The Chilean system was wracked with high fees. That’s a consistent problem with retirement programs here, too. Corporate HR departments are notorious for choosing 401(k) plans that charge way too much in fees and expense ratios. Although they’ve gotten much better over the years, some states still have 529 plans with inexplicably high fees and inappropriate investment choices.
Then there’s the forced savings rate. Eleven percent is certainly more than many Americans save. But if you’re past the age of 30 and are already behind in your savings, I can easily see a “needed” rate of at least twice that.
2. It assumes anyone knows what they’re doing.
And then there’s the allocation advice. While it’s now widely accepted that the older you get, the less money you should have in volatile stocks, I constantly have to remind myself of the limited historical record we use as the basis for “common sense” advice. Two hundred years is not a lot of time.
That’s not to say that the general concept of bonds being less risky than stocks is wrong—just that we’re likely wrong somewhere on the margins as to how much risk we should take at any given time in our lives. Ten years ago, it was extremely commonplace for personal finance magazines to assume a 10% rate of return on stocks. Now, they scoff at that. It’s more common to hear 8% or 6%. Over a 40-year investment horizon, that’s a huge difference.
So what can we control?
Even if everything about the Chilean system was a good idea, there’s reason to believe it wouldn’t work here. Their big pension reform was launched in 1980, you know, during Pinochet’s military dictatorship. I’m all for supporting ideas despite of where they come from. But that’s way too easy a target for any politician wanting to shoot down “fascist” policies.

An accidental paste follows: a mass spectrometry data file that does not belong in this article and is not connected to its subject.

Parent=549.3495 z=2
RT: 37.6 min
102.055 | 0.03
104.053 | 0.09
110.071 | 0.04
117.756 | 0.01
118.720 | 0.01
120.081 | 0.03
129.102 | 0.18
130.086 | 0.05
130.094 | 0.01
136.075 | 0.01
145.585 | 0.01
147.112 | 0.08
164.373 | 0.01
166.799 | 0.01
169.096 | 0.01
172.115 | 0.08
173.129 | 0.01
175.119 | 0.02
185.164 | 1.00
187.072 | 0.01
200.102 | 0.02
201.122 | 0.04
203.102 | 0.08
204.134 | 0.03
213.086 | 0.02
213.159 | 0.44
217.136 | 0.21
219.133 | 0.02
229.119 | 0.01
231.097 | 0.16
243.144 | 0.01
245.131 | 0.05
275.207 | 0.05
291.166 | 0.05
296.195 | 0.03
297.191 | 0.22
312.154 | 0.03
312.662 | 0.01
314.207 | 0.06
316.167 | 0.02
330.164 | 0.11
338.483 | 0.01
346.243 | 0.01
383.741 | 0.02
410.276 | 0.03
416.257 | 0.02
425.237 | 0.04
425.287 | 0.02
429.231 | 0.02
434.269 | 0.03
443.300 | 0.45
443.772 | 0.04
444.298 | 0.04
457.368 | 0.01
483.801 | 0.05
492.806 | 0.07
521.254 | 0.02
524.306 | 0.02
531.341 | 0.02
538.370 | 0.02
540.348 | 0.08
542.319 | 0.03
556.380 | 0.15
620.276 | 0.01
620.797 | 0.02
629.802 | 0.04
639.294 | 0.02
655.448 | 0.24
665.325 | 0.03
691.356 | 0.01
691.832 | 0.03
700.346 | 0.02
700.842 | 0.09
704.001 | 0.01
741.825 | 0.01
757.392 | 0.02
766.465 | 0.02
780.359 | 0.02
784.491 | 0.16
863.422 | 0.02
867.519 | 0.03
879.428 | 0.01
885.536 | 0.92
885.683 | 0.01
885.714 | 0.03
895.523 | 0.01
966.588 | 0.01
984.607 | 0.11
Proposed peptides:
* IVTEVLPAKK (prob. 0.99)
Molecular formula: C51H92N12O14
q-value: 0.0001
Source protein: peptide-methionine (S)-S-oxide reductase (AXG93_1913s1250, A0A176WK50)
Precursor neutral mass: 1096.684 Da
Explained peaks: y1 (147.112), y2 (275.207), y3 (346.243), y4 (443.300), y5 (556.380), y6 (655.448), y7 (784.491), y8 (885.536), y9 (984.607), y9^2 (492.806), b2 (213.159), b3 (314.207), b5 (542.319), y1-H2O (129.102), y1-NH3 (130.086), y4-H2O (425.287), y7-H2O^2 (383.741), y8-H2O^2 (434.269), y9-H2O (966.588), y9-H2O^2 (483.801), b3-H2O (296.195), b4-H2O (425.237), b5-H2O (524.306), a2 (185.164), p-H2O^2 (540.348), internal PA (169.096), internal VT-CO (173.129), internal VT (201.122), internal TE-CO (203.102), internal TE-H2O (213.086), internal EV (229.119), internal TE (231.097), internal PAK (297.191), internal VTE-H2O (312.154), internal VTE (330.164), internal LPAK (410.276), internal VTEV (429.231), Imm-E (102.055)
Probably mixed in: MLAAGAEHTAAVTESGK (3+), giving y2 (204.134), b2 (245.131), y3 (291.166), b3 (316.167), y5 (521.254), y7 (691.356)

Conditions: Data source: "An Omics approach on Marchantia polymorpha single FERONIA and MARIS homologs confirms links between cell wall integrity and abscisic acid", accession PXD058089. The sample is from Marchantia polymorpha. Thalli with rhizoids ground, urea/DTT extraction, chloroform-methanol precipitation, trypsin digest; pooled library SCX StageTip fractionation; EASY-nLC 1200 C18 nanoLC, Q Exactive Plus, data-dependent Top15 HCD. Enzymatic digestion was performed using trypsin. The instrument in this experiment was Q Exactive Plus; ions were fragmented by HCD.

Of course, let’s just assume you have to get this monster under control on your own. How can you overcome your personal weaknesses to get your savings going?
* Make fewer decisions. – Lots of practices you already know about fall under this banner. Choose to save for retirement once by automating reasonable savings into your 401(k) and/or IRA. It’s easier to feel the pain of foregoing present expenditures once than to have to order the transfer of funds every paycheck.
Likewise, if your 401(k) plan gives the option, tell it to increase your savings rate by at least 1 percentage point every year. That way, you’ll automatically stop yourself from inflating your lifestyle as your salary increases.
* When you do have to make decisions, suppress the part of your brain that values instant gratification. – I wrote earlier this month about a couple things you can do to make “distant gratification” more appetizing. One trick is to imagine your future self—what will your retirement look like? Will you go to the beach? Pick up sailing? That’s something tangible to look forward to and save for, rather than an ambiguous “retirement”.
* In relying on government programs, hope for the best, but plan for the worst. I’m not one of those people who thinks 30-year olds will have no benefits from Social Security when they retire. I am one of those people who thinks 30-year olds might have to retire when they’re 70 or have permanently reduced benefits. Right now, reducing Social Security is a touchy subject in Congress, but it’s one that some Americans are actually starting to support.
Ok, so maybe that wasn’t a “behavioral” point, but after giving so much attention to Chile, I figured I might as well highlight our own forced savings program.